s long-distance trips go, this one was a humdinger.
Auckland, New Zealand–based Ohmio, an upstart builder of driverless shuttles, announced on November 30 that it will relocate its headquarters and factory to Riverside, California.
The announcement came two days after the Riverside City Council entered into an agreement to purchase three Ohmio shuttles that will be used in a pilot program in town.
The $2.5 million deal means that Ohmio will soon move its main center of operations from Pakuranga, an eastern suburb of Auckland, to Riverside in the Inland Empire of Southern California — 21 time zones away from New Zealand.
In a public statement, the company said that it chose Riverside in part because the city of 320,764 people in Riverside County is home to the Southern California headquarters of the California Air Resources Board. The firm also said that it plans to collaborate with University of California-Riverside, the school’s Center for Environmental Research and Technology (CE-CERT), California Baptist University, La Sierra University and the Riverside Community College District.
“Riverside is emerging as a global center for clean and green technology, and Ohmio is the next step in that evolution,” Riverside Mayor Patricia Lock Dawson said. “This company provides an important building block for Riverside’s future economy.”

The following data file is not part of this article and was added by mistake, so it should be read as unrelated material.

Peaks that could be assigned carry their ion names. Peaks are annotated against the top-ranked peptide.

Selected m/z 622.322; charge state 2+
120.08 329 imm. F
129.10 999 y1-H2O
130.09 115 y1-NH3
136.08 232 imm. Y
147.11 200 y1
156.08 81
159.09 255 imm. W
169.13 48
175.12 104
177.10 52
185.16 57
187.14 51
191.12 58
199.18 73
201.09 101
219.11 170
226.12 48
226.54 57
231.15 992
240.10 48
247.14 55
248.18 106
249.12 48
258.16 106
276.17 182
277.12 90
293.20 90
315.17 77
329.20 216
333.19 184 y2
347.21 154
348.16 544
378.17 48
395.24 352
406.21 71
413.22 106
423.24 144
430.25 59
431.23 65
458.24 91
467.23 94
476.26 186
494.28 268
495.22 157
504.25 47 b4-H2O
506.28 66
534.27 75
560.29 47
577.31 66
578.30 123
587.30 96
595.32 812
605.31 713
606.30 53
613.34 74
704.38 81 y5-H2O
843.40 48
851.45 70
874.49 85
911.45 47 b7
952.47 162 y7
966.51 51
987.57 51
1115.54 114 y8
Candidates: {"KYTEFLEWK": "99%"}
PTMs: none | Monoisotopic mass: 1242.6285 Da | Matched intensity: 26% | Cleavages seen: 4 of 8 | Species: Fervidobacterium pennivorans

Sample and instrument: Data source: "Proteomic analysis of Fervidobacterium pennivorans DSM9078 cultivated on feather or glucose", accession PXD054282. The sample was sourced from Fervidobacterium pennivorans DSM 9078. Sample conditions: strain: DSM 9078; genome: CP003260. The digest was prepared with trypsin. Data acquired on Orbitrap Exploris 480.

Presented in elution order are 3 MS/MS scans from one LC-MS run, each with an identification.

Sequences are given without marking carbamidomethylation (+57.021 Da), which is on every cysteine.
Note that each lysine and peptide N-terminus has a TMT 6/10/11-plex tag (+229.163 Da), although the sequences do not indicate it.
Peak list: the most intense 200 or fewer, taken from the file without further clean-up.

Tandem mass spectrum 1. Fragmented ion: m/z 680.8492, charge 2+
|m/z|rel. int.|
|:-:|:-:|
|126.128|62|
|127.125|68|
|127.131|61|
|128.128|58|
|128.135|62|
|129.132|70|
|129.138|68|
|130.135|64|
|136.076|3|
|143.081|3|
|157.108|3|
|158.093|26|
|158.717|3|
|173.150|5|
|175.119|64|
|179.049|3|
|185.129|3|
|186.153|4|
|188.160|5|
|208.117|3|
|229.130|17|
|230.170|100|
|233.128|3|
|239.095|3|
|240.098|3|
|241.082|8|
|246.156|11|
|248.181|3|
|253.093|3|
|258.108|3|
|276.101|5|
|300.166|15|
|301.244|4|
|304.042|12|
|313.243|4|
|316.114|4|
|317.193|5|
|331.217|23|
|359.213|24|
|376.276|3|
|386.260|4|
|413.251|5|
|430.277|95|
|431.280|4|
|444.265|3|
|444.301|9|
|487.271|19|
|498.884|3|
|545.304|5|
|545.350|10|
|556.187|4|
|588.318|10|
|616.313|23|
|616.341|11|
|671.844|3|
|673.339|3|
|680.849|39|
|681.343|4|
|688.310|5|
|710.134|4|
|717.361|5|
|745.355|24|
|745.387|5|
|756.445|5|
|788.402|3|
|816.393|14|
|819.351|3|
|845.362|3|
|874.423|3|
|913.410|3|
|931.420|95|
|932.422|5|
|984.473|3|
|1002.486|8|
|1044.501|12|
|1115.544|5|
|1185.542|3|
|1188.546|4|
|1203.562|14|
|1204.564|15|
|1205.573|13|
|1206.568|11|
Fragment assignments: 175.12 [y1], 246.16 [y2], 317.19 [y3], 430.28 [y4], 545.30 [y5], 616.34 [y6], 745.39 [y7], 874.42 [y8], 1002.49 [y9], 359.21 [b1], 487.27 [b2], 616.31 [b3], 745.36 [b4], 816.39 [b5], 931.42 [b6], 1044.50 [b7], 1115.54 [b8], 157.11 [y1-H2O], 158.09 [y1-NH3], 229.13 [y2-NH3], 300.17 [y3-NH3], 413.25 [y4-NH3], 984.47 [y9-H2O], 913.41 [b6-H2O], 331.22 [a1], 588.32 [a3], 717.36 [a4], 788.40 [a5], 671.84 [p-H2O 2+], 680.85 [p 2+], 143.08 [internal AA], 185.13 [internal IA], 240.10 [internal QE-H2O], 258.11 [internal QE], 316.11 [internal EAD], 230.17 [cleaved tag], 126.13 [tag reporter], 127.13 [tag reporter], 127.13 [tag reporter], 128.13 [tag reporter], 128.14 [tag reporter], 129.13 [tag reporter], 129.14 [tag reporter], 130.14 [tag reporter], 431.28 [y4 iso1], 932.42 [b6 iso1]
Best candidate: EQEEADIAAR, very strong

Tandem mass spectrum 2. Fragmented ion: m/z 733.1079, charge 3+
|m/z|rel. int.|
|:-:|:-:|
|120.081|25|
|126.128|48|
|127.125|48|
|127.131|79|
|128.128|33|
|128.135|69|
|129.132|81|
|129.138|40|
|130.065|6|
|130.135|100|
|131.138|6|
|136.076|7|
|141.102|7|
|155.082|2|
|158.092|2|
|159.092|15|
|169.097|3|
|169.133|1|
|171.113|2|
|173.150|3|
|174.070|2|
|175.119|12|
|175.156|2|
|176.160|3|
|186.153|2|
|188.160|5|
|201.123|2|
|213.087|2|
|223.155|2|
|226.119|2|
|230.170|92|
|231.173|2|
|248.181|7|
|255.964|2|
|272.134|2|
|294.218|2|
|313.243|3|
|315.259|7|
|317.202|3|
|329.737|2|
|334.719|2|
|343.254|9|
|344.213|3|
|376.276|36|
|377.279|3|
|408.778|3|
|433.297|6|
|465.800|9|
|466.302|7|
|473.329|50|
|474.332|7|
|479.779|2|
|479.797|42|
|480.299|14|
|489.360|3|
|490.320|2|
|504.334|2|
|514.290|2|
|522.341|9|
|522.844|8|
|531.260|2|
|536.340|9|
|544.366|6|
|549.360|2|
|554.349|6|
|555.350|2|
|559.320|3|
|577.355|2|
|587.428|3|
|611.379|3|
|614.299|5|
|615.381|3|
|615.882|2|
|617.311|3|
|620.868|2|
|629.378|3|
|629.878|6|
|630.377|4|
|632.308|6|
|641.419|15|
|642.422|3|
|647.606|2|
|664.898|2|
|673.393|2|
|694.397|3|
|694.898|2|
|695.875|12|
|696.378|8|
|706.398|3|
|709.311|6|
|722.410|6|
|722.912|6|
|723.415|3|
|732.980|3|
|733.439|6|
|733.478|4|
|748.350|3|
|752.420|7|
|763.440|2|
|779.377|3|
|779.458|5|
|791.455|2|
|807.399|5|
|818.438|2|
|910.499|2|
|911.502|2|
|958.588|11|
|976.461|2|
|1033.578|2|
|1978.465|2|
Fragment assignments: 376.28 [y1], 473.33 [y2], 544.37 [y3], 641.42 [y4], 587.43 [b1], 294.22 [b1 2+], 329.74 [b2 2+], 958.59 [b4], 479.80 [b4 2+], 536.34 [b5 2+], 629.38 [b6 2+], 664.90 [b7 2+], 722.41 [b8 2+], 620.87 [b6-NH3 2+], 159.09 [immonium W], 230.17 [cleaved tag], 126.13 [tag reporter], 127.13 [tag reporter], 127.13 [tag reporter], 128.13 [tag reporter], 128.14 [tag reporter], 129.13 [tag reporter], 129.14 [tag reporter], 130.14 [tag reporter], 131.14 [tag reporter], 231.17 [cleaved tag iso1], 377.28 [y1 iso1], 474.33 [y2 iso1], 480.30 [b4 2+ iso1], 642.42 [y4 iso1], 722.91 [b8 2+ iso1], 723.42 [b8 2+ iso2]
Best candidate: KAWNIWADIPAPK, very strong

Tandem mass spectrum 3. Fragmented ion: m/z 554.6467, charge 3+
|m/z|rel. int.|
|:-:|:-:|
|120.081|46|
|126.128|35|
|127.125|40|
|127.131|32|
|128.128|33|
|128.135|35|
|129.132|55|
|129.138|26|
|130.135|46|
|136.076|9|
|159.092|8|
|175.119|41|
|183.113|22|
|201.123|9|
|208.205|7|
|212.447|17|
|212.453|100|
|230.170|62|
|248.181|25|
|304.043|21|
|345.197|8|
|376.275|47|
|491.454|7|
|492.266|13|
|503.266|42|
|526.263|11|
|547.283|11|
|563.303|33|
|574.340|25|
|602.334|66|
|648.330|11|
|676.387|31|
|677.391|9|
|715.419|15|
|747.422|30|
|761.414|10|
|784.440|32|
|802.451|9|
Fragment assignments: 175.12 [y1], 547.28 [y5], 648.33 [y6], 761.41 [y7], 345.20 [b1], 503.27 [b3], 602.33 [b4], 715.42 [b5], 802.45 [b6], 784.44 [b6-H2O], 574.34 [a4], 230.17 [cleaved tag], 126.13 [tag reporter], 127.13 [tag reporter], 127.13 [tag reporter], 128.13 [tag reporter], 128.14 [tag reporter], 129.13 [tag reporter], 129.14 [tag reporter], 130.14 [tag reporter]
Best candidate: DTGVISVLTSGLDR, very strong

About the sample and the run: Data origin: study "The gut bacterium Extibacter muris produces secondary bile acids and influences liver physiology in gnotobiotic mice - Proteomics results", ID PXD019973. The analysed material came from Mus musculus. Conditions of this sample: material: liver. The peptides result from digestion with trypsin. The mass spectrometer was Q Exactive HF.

The company claims that its driverless shuttles will be “the first end-to-end, all-electric autonomous shuttles manufactured from the ground up in the United States.” Each shuttle seats eight passengers and has room for an additional six standing riders. The vehicles can travel up to 25 miles per hour and are designed to run on a fixed route. The company expects to sell them for $300,000 to $400,000 apiece.
Ohmio AVs are on the road in New Zealand, Australia, South Korea, Luxembourg and New York. The firm plans to expand operations into the Netherlands, the United Kingdom and Finland. Ohmio says it will hire 25 people over three years to assemble vehicles at the plant in Riverside.
Two USA Marketing Programs Worked
I spoke with Ohmio CEO Dean Zabrieszach, based in Melbourne, Australia, via Zoom on December 18 and asked him how his company came to the decision to relocate to a place that is a 15-hour flight away. Two U.S. initiatives played a key role, he said: Buy America and SelectUSA.
“California was eager to attract our attention. At the end of the day, we had to make a business decision. We were not going to open a facility somewhere without a business project there.”
— Dean Zabrieszach, CEO, Ohmio
“By 2017, we had developed our own autonomous drive. We just needed a vehicle to install it,” says Zabrieszach. “We converted three small golf carts into autonomous vehicles (AVs). They were red, blue and green. We showcased them in Christchurch, New Zealand. We then produced the Ohmio Lift AV, which we plan to make and sell in the U.S.”
Patricia Lock Dawson, Mayor, Riverside, California
That is where two federal programs came into play. “Since we intend to market our shuttles to government agencies, we knew that Buy America principles would apply in the long run,” the CEO says. “If we wanted to bid for government funding and have more work that is sustainable, the vehicles would need to be built in the U.S. America is a huge market; we decided that is where we want to be.”
The second influential program was SelectUSA. “We visited Maryland in May of 2023 for the SelectUSA Investment Summit,” says Zabrieszach. “We spoke to representatives of various states. We had meetings with reps from Florida, Arizona and California.”